Cancer car rally revs engines in Moree

Some of the rally participants took the opportunity to pose in front of Bank Art Museum Moree during their pit-stop in Moree on Tuesday. Photo: contributed
Some of the rally participants took the opportunity to pose in front of Bank Art Museum Moree during their pit-stop in Moree on Tuesday. Photo: contributed

A year in the planning, 380 people from across Australia and the globe took off from Byron Bay last Friday on a five-day adventure with no idea where they were going.

Carried in 165 often ancient vehicles, seven of them irreparably lost on the way, the small army stopped in Moree on Tuesday, on their from Lightning Ridge to Glen Innes.

Box Rallies founder James Freeman had the arguably bizarre idea after he lost both his parents to cancer in a twelve month period.

"Ninety per cent of the people here have a very similar story to me," he said.

"The rallies give them an outlet to be able to fundraise in a way in which they want to."

After ten years on the road, the 2019 mystery box crew had broken the record, raising over a million dollars in eight months of tough yakka.

Mr Freeman said through 2019 they will raise at least $5 million all told.

"Because of that we are the largest fundraiser for the Cancer Council in the country," he said.

"And we now are the second largest contributor to cancer research programs after the government.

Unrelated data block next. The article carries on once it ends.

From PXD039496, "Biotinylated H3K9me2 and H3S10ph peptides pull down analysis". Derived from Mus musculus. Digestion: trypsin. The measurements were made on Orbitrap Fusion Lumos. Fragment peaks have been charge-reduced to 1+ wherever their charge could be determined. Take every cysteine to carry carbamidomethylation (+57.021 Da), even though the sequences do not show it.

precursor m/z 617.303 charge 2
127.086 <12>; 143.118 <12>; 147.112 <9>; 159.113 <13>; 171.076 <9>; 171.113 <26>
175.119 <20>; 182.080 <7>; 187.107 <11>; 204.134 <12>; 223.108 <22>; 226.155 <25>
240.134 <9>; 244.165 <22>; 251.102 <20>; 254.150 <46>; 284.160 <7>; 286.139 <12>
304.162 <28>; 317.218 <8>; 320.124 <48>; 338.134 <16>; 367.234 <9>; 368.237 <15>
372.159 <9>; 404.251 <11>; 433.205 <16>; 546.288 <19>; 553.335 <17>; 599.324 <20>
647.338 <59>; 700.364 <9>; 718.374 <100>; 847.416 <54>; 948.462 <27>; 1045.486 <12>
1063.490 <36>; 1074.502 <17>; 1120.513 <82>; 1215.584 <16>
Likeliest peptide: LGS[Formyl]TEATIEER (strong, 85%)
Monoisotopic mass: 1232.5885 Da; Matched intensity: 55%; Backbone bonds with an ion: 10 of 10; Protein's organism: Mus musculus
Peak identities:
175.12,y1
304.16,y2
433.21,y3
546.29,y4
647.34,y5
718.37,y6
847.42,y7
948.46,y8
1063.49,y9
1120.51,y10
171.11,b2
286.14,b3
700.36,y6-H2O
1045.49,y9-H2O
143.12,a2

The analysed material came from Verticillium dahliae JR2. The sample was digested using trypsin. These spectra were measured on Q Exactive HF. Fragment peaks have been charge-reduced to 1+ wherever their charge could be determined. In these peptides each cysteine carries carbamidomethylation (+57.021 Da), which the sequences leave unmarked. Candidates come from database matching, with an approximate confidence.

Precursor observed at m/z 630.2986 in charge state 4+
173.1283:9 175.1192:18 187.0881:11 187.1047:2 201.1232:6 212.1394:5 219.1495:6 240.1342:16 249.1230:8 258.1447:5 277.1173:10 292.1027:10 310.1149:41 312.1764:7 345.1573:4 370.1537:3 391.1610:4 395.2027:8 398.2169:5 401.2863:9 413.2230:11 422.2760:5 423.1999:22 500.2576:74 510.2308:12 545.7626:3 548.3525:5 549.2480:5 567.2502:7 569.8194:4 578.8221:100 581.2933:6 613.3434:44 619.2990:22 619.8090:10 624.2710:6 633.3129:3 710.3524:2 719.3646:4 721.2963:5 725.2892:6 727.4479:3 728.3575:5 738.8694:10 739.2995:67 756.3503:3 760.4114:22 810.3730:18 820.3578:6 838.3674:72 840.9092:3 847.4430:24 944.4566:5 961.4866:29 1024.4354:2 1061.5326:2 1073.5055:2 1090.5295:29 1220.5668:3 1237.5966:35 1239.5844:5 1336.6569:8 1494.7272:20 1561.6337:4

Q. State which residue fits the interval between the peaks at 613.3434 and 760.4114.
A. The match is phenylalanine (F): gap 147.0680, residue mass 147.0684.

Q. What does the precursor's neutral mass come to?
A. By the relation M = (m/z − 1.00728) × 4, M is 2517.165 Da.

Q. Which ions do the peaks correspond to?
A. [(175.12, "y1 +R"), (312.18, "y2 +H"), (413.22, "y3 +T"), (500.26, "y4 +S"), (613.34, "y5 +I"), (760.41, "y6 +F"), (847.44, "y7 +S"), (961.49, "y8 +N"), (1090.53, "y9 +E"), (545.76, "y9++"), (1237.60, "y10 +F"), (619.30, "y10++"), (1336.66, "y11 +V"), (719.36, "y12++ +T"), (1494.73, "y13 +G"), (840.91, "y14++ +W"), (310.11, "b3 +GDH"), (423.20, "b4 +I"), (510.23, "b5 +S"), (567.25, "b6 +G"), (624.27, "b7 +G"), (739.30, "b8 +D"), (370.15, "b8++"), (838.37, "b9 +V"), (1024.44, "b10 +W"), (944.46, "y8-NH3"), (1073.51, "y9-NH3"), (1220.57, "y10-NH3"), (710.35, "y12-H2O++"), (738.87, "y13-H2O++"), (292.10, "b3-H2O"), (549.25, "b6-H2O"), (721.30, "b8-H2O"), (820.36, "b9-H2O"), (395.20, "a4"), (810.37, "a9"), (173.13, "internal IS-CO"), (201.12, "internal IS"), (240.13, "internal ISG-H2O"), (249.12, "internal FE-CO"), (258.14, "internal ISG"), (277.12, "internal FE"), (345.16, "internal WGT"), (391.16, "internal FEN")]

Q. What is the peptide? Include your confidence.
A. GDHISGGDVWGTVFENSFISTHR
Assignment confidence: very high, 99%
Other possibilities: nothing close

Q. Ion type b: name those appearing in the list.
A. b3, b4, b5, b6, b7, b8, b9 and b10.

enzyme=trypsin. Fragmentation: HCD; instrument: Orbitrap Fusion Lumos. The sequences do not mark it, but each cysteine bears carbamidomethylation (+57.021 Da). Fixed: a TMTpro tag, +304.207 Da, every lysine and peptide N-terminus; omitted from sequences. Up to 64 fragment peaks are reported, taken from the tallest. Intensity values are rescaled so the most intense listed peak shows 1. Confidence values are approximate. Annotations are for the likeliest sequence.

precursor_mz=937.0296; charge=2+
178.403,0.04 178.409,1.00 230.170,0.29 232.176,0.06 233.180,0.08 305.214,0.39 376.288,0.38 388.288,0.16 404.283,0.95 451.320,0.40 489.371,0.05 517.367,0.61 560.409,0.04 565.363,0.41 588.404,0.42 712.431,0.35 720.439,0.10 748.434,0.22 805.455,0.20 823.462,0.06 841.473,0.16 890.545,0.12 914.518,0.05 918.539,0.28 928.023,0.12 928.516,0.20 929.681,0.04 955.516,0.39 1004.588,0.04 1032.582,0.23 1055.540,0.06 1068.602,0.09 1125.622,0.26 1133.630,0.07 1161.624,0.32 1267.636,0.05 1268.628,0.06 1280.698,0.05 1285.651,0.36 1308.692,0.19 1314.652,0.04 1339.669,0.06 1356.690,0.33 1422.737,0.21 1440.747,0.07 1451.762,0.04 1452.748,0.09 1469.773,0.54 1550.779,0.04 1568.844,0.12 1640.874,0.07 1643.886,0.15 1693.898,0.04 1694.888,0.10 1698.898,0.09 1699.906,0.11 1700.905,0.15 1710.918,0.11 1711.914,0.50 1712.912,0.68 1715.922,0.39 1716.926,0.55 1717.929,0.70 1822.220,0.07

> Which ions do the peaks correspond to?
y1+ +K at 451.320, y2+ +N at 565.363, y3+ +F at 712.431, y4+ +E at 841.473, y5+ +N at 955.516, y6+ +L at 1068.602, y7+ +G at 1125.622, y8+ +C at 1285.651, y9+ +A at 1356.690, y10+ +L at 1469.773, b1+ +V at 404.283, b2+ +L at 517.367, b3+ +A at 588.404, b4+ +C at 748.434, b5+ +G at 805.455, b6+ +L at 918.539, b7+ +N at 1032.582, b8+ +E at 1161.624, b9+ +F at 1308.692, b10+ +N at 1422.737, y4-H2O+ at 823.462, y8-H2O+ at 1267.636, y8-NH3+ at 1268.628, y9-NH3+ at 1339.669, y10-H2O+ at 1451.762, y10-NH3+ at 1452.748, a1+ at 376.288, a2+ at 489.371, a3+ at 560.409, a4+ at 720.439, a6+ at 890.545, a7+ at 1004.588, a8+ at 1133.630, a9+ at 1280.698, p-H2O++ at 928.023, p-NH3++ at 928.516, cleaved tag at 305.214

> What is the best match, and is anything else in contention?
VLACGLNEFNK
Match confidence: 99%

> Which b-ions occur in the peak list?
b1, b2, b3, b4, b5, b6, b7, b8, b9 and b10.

"And it's because of these people."

Rally participants at the Moree sign on Tuesday. Photo: contributed

Rally participants at the Moree sign on Tuesday. Photo: contributed

Drivers learn of the day's destination the morning of a drive, though they know the rally will start and finish in Byron Bay. One organiser saidshe had to find a way of strongly recommending drivers pack for cold weather without giving the route away.

Many of the quarter-century-old cars do not make the whole trip across "the roads less travelled", Mr Freeman said. They lost seven vehicles completely written off and sent to the great car yard in the sky, but a large proportion have had mechanical problems of some sort.

He pointed to the six cars in his team. Four had been knocked out.

"And that's normal.

"They break down; we fix them and press on.

"Some of them that we can't fix on the side of the road, then we'll wait for one of my support teams."

He said they had drivers from every state and territory, as well as California, New Zealand, England, Florida, and more.

The rally ended in Byron Bay on Wednesday, with all cars crossing the finish line except seven which were pronounced dead during the course of the rally.